Being Bullied

There is more than one aspect to the bullying problem. This is important to understand. Of course, there is the physical side, which is obvious. However, the emotional aspect is even more punishing.
This part lingers in the mind and hides in the cracks of our memory. The emotional influence is the ongoing conversation that doesn’t always go away, reminding us of things “We wished,” we said or did. Bullying hides in the crevices of our subconscious programming, which roots deeply and sprouts our biases. Put simply, bullying is a weed that steals the nutrients meant to feed our soul. This silences laughter and creates internal blame. This shatters identity and damages hope, which, is above all an actual theft of time and services.

This is what bullying does. Bullying actually steals a moment from a person; takes it away, burglarizes the heart and soul, leaving behind the outlines of what was or what could have been.
Imagine the outline of a body at a crime scene. There lay the outline of the victim in their last position. There is who the victim was before and then there is the empty space, which is just a shell of an outline, which is who the victim becomes after the crime has been committed.

Ever watch a smile vanish from someone? Have you ever seen someone literally deflate in the presence of other people; as if their soul had completely lost life right in front of your eyes?
Ever see a kid facing out the window with eyes so intense it was enough to make you swear there was something wrong—only, you were never sure just what?
Ever wonder why kids contemplate suicide?

Bullying is habitual and contagious by the way. Trust me on this one. Bullying is like a torch handed down from one to another. One could say bullying is another social virus that we have to deal with.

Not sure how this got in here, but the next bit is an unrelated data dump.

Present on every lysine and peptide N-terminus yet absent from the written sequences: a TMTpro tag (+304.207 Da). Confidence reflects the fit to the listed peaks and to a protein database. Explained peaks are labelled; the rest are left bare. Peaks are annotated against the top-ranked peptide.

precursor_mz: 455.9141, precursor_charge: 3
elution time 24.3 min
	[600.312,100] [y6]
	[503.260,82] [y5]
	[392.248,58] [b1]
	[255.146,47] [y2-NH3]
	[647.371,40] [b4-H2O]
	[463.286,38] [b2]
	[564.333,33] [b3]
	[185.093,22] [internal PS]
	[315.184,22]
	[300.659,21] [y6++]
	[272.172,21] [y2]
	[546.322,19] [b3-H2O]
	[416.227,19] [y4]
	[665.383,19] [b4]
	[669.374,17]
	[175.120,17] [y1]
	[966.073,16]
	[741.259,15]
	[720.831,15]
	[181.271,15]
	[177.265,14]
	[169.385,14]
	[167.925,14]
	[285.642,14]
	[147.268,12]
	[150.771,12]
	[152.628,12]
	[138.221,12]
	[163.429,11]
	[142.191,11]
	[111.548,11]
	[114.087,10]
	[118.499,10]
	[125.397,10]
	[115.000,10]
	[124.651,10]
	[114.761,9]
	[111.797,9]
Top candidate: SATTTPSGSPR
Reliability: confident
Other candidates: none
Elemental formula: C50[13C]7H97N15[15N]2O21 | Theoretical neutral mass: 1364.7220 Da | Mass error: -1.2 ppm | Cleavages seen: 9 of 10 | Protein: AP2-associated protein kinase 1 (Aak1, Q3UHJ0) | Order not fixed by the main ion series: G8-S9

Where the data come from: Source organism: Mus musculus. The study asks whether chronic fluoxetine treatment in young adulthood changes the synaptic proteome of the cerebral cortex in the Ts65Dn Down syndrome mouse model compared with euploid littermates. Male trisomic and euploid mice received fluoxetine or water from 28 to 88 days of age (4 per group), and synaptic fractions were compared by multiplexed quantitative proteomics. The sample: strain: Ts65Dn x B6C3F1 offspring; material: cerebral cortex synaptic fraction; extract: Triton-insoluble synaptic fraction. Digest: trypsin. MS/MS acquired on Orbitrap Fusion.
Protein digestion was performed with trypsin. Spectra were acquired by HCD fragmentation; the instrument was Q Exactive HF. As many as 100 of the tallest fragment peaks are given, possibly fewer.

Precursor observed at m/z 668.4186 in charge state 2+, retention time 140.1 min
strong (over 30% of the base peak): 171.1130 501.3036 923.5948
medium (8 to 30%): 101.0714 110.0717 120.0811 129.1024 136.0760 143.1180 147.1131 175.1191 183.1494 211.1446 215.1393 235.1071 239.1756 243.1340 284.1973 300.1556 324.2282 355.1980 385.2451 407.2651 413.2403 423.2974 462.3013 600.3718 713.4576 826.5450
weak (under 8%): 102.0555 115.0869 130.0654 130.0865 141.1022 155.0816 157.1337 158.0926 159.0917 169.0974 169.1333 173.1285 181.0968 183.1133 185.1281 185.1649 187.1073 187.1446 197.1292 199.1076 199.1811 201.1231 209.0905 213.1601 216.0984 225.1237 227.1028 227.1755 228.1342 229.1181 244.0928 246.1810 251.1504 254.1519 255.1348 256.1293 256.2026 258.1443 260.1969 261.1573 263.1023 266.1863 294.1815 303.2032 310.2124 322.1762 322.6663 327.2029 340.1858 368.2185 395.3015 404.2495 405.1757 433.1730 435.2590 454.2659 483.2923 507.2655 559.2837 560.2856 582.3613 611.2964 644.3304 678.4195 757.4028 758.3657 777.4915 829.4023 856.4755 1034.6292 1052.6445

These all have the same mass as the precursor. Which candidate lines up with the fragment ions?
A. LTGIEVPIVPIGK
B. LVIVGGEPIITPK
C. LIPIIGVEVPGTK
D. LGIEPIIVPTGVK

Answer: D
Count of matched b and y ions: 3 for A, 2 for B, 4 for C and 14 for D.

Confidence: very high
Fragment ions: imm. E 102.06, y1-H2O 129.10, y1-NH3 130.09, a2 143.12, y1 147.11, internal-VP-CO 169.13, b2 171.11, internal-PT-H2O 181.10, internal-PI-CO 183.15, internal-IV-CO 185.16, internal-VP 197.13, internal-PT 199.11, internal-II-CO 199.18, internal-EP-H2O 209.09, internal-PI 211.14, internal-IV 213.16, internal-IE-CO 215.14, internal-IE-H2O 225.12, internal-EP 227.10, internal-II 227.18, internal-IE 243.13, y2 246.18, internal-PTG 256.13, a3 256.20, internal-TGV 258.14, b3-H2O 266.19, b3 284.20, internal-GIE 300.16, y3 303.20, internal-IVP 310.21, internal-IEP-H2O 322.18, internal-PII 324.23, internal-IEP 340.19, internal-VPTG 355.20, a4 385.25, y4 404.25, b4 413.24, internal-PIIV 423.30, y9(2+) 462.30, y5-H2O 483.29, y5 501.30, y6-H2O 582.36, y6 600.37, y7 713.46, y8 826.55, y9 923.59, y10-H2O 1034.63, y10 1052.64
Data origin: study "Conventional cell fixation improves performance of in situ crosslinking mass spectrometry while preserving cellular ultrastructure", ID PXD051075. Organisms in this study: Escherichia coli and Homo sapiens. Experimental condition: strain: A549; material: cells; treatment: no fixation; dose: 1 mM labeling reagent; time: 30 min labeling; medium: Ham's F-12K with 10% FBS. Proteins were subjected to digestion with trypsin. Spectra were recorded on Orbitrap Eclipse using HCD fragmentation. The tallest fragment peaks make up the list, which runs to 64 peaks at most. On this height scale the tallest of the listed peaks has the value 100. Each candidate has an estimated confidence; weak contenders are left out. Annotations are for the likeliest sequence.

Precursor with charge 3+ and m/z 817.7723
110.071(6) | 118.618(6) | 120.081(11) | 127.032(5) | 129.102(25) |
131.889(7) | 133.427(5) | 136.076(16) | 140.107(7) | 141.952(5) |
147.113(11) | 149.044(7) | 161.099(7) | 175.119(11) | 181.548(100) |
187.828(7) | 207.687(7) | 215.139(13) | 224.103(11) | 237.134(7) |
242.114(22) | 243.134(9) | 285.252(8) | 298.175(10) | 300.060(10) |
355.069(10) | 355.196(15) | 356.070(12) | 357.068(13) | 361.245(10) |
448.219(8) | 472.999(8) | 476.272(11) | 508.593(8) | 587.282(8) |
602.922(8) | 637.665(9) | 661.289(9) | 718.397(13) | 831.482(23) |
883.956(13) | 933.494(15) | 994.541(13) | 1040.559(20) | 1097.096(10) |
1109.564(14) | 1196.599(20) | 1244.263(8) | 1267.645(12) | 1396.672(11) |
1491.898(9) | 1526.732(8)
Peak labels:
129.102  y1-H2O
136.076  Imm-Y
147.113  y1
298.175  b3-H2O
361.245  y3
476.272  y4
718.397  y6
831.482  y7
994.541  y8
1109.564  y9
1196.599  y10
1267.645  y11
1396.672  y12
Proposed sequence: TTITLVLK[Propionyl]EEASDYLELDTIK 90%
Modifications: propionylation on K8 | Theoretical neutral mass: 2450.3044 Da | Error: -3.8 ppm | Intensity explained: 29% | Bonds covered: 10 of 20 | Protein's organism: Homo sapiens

And there are different bullies. There is the bully on a power trip. There is the bully that enjoys physically punishing others. There is the boardroom bully at work. There is the educational bully and the social snob. There are the beauty queen bullies and the prince charming bullies.
There are cyber bullies, which has taken bullying to an all new level because after the click of a button, literally millions of people can see their work on social media.

Worse than the actual imposition are the thought that lingers. Worse is the devastation and the aftermath. Worse than the initial sting of being bullied is the guilt and shame that stir around in our thinking. Worse is when the bullied blame themselves,
Truth is everyone has been bullied at some point in their life. Truth is everyone can relate on some level.
If not to one aspect, maybe another, but still, bullying is very real and more so, it is important that we understand bullying does not just exist during the childhood years or in the sandbox on the playground.
No, bullying goes far beyond the high school locker rooms and the schoolyard bullies.

Bullying is a two sided virus—and there is no cure for a virus. Once a virus is in our system, there is no antibiotic or anything we can take to be rid of this. All we do is try and mask the symptoms and ride this out.

Bullying has been handed down from generation to generation. This isn’t new. Like many viruses, this virus has mutated and transformed, only to become worse and more of a threat. To assume that bullying is limited to anything specific is a mistake. I am an adult. I am certainly far from the playground or a schoolyard.

I watched a man try to bully and intimidate a woman on the bus at 5:30 in the morning. I stood up to ask them to stop shouting, just to quiet this because it was way too early.
The bully turned his attention to me after this. I did not shy away or fluff myself to return the threat. Instead, I calmly waiting until we reached our destination, where, as expected, this man waited for me to walk off the bus.

No, there was no fight and while he sneered and tried to intimidate me, I did not budge and others that passed the incident and others that saw what happened previously, smiled to support me because whether I was physically able to compete with this man in an altercation or not; I did not walk away the victim.
That being said, there was a piece of me; albeit an old piece that lingers from childhood memory that cried from the inside about my pride and my ego.